A: A regular sports man is in habit of warm up and keeping muscles tone up. Because of the lockdown and staying home, you are not being able to work out and exercise.

Exercise effects positively not only on muscles but on brain and over all metabolism of one’s body. Exercise releases stress by release of endorphins. It mobilises glycogen stores and has an effect on the circulatory system.

Not being able to do exercise which your body was used to, is causing these effects on your bodily systems.

The myth of belief that the old injuries give trouble in later life is not correct. If an injury has healed well, so that you are able to do sports afterwards, should no longer cause problem.

So my recommendation for you is to do home exercises e.g. push-ups, back strengthening, Quads and hamstring exercises regularly at home. These aerobics will keep you active and your muscles warmed up. If you have treadmill at home do regular running on that.

Take lot of water and prevent dehydration. If you are fasting during Ramadan then make sure to fulfill the quota after Iftar. Avoid fizzy drinks and lot of fried items as well. Take some vitamin D and calcium supplements.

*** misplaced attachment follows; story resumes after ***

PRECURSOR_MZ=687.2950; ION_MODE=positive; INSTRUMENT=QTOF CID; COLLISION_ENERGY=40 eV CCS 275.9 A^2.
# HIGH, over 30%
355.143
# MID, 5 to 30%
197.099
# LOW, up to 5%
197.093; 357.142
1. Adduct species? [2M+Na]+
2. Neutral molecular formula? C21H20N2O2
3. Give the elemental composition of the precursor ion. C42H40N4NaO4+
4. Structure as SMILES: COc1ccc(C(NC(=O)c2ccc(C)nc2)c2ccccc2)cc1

Dr. Nasir Ahmed

Assistant Professor and Consultant

Orthopedic Surgeon

Department of Orthopedic Surgery

Liaquat National Hospital and Medical College

Q: I’m diabetic, 48 years old. My diabetic management includes, apart from medication, a long walk daily. This kept me fit and helped me to control my sugar levels. These days due to coronavirus and lockdown, I am not able to go for a long walking, resulting in increase of blood sugar levels. Please suggest any alternate exercise at home to maintain my sugar levels. —Javed Bokhari

A: Daily exercise is one of the three pillars of diabetes management; along with medications and diet. Since it is usually not possible to go out for a walk these days due to the lockdown amidst Corona virus pandemic, alternate exercises at home are essential to control diabetes.